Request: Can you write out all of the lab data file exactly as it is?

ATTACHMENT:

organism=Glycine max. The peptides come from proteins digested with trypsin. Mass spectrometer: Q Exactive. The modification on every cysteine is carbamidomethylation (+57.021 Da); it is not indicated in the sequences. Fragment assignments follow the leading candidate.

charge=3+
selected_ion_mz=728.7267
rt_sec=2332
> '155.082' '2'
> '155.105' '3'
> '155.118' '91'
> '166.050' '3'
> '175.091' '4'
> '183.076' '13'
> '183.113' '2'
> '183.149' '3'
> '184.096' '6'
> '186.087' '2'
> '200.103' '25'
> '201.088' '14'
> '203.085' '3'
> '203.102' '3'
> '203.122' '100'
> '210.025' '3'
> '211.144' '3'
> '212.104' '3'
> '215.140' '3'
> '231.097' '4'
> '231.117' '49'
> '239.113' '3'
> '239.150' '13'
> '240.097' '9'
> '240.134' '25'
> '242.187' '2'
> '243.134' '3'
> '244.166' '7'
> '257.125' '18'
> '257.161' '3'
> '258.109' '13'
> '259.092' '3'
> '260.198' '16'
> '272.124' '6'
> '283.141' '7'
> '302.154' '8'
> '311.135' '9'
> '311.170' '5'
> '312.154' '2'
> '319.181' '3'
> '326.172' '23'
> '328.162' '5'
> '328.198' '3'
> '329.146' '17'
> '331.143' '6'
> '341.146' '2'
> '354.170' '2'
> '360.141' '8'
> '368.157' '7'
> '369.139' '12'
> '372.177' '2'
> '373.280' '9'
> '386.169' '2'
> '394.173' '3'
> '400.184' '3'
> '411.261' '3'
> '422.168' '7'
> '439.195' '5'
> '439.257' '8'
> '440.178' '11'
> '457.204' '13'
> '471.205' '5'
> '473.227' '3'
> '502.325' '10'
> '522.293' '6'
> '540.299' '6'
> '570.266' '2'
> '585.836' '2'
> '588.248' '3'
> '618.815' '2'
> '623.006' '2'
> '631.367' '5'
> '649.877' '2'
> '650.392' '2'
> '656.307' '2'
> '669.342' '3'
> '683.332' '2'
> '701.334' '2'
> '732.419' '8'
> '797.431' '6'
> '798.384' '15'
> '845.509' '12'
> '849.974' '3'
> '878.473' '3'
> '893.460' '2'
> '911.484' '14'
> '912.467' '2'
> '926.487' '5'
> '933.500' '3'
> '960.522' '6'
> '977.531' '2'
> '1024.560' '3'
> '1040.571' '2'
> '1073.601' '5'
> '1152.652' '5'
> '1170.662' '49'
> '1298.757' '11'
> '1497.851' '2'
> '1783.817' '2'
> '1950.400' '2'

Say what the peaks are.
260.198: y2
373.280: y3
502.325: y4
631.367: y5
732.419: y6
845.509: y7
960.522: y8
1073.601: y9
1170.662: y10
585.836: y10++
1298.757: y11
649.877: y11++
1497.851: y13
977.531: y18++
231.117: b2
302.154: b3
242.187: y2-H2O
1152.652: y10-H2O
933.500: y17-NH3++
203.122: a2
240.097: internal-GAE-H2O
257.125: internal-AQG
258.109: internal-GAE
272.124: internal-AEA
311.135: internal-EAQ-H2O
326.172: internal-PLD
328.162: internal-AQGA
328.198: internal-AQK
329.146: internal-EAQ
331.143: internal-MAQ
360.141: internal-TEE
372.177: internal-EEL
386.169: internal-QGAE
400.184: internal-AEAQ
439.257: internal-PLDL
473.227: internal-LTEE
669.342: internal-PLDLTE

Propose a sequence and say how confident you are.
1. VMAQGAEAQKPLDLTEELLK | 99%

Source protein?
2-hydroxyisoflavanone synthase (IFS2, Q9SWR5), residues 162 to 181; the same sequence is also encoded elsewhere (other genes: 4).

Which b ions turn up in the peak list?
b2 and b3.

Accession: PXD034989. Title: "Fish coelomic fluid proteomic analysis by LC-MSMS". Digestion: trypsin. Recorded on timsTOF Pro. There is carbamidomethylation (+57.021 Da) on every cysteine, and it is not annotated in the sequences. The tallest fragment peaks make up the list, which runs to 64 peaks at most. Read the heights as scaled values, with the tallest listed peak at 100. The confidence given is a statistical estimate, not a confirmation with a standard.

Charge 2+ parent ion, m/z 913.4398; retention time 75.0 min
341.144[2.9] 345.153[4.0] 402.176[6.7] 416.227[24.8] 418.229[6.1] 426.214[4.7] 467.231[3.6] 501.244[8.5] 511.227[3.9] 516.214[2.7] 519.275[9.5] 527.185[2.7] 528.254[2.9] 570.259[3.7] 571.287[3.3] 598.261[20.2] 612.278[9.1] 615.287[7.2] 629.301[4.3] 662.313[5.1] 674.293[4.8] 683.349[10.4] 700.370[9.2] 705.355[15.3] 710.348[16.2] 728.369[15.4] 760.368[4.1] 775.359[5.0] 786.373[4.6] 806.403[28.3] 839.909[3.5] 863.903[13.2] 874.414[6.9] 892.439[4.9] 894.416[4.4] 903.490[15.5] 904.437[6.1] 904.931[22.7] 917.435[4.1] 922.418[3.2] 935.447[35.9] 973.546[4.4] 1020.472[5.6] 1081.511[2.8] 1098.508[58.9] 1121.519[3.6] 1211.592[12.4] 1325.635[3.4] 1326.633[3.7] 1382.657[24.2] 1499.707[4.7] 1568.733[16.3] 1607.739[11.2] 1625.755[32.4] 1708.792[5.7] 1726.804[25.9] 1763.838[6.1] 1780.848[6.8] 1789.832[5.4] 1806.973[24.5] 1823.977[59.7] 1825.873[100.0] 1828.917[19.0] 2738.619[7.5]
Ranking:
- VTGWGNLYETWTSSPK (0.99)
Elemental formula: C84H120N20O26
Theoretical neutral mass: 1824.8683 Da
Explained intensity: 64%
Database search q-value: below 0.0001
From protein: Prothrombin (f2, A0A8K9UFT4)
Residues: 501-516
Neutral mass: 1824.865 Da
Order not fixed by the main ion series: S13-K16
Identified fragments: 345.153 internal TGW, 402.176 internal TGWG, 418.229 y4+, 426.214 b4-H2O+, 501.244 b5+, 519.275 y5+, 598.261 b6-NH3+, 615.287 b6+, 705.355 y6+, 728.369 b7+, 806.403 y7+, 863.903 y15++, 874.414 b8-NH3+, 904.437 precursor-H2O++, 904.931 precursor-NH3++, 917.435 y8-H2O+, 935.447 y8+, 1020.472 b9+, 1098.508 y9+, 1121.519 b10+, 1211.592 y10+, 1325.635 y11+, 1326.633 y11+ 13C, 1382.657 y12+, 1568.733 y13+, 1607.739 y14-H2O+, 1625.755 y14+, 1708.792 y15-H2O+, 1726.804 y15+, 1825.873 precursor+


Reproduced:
organism=Glycine max. The peptides come from proteins digested with trypsin. Mass spectrometer: Q Exactive. The modification on every cysteine is carbamidomethylation (+57.021 Da); it is not indicated in the sequences. Fragment assignments follow the leading candidate.

charge=3+
selected_ion_mz=728.7267
rt_sec=2332
> '155.082' '2'
> '155.105' '3'
> '155.118' '91'
> '166.050' '3'
> '175.091' '4'
> '183.076' '13'
> '183.113' '2'
> '183.149' '3'
> '184.096' '6'
> '186.087' '2'
> '200.103' '25'
> '201.088' '14'
> '203.085' '3'
> '203.102' '3'
> '203.122' '100'
> '210.025' '3'
> '211.144' '3'
> '212.104' '3'
> '215.140' '3'
> '231.097' '4'
> '231.117' '49'
> '239.113' '3'
> '239.150' '13'
> '240.097' '9'
> '240.134' '25'
> '242.187' '2'
> '243.134' '3'
> '244.166' '7'
> '257.125' '18'
> '257.161' '3'
> '258.109' '13'
> '259.092' '3'
> '260.198' '16'
> '272.124' '6'
> '283.141' '7'
> '302.154' '8'
> '311.135' '9'
> '311.170' '5'
> '312.154' '2'
> '319.181' '3'
> '326.172' '23'
> '328.162' '5'
> '328.198' '3'
> '329.146' '17'
> '331.143' '6'
> '341.146' '2'
> '354.170' '2'
> '360.141' '8'
> '368.157' '7'
> '369.139' '12'
> '372.177' '2'
> '373.280' '9'
> '386.169' '2'
> '394.173' '3'
> '400.184' '3'
> '411.261' '3'
> '422.168' '7'
> '439.195' '5'
> '439.257' '8'
> '440.178' '11'
> '457.204' '13'
> '471.205' '5'
> '473.227' '3'
> '502.325' '10'
> '522.293' '6'
> '540.299' '6'
> '570.266' '2'
> '585.836' '2'
> '588.248' '3'
> '618.815' '2'
> '623.006' '2'
> '631.367' '5'
> '649.877' '2'
> '650.392' '2'
> '656.307' '2'
> '669.342' '3'
> '683.332' '2'
> '701.334' '2'
> '732.419' '8'
> '797.431' '6'
> '798.384' '15'
> '845.509' '12'
> '849.974' '3'
> '878.473' '3'
> '893.460' '2'
> '911.484' '14'
> '912.467' '2'
> '926.487' '5'
> '933.500' '3'
> '960.522' '6'
> '977.531' '2'
> '1024.560' '3'
> '1040.571' '2'
> '1073.601' '5'
> '1152.652' '5'
> '1170.662' '49'
> '1298.757' '11'
> '1497.851' '2'
> '1783.817' '2'
> '1950.400' '2'

Say what the peaks are.
260.198: y2
373.280: y3
502.325: y4
631.367: y5
732.419: y6
845.509: y7
960.522: y8
1073.601: y9
1170.662: y10
585.836: y10++
1298.757: y11
649.877: y11++
1497.851: y13
977.531: y18++
231.117: b2
302.154: b3
242.187: y2-H2O
1152.652: y10-H2O
933.500: y17-NH3++
203.122: a2
240.097: internal-GAE-H2O
257.125: internal-AQG
258.109: internal-GAE
272.124: internal-AEA
311.135: internal-EAQ-H2O
326.172: internal-PLD
328.162: internal-AQGA
328.198: internal-AQK
329.146: internal-EAQ
331.143: internal-MAQ
360.141: internal-TEE
372.177: internal-EEL
386.169: internal-QGAE
400.184: internal-AEAQ
439.257: internal-PLDL
473.227: internal-LTEE
669.342: internal-PLDLTE

Propose a sequence and say how confident you are.
1. VMAQGAEAQKPLDLTEELLK | 99%

Source protein?
2-hydroxyisoflavanone synthase (IFS2, Q9SWR5), residues 162 to 181; the same sequence is also encoded elsewhere (other genes: 4).

Which b ions turn up in the peak list?
b2 and b3.

Accession: PXD034989. Title: "Fish coelomic fluid proteomic analysis by LC-MSMS". Digestion: trypsin. Recorded on timsTOF Pro. There is carbamidomethylation (+57.021 Da) on every cysteine, and it is not annotated in the sequences. The tallest fragment peaks make up the list, which runs to 64 peaks at most. Read the heights as scaled values, with the tallest listed peak at 100. The confidence given is a statistical estimate, not a confirmation with a standard.

Charge 2+ parent ion, m/z 913.4398; retention time 75.0 min
341.144[2.9] 345.153[4.0] 402.176[6.7] 416.227[24.8] 418.229[6.1] 426.214[4.7] 467.231[3.6] 501.244[8.5] 511.227[3.9] 516.214[2.7] 519.275[9.5] 527.185[2.7] 528.254[2.9] 570.259[3.7] 571.287[3.3] 598.261[20.2] 612.278[9.1] 615.287[7.2] 629.301[4.3] 662.313[5.1] 674.293[4.8] 683.349[10.4] 700.370[9.2] 705.355[15.3] 710.348[16.2] 728.369[15.4] 760.368[4.1] 775.359[5.0] 786.373[4.6] 806.403[28.3] 839.909[3.5] 863.903[13.2] 874.414[6.9] 892.439[4.9] 894.416[4.4] 903.490[15.5] 904.437[6.1] 904.931[22.7] 917.435[4.1] 922.418[3.2] 935.447[35.9] 973.546[4.4] 1020.472[5.6] 1081.511[2.8] 1098.508[58.9] 1121.519[3.6] 1211.592[12.4] 1325.635[3.4] 1326.633[3.7] 1382.657[24.2] 1499.707[4.7] 1568.733[16.3] 1607.739[11.2] 1625.755[32.4] 1708.792[5.7] 1726.804[25.9] 1763.838[6.1] 1780.848[6.8] 1789.832[5.4] 1806.973[24.5] 1823.977[59.7] 1825.873[100.0] 1828.917[19.0] 2738.619[7.5]
Ranking:
- VTGWGNLYETWTSSPK (0.99)
Elemental formula: C84H120N20O26
Theoretical neutral mass: 1824.8683 Da
Explained intensity: 64%
Database search q-value: below 0.0001
From protein: Prothrombin (f2, A0A8K9UFT4)
Residues: 501-516
Neutral mass: 1824.865 Da
Order not fixed by the main ion series: S13-K16
Identified fragments: 345.153 internal TGW, 402.176 internal TGWG, 418.229 y4+, 426.214 b4-H2O+, 501.244 b5+, 519.275 y5+, 598.261 b6-NH3+, 615.287 b6+, 705.355 y6+, 728.369 b7+, 806.403 y7+, 863.903 y15++, 874.414 b8-NH3+, 904.437 precursor-H2O++, 904.931 precursor-NH3++, 917.435 y8-H2O+, 935.447 y8+, 1020.472 b9+, 1098.508 y9+, 1121.519 b10+, 1211.592 y10+, 1325.635 y11+, 1326.633 y11+ 13C, 1382.657 y12+, 1568.733 y13+, 1607.739 y14-H2O+, 1625.755 y14+, 1708.792 y15-H2O+, 1726.804 y15+, 1825.873 precursor+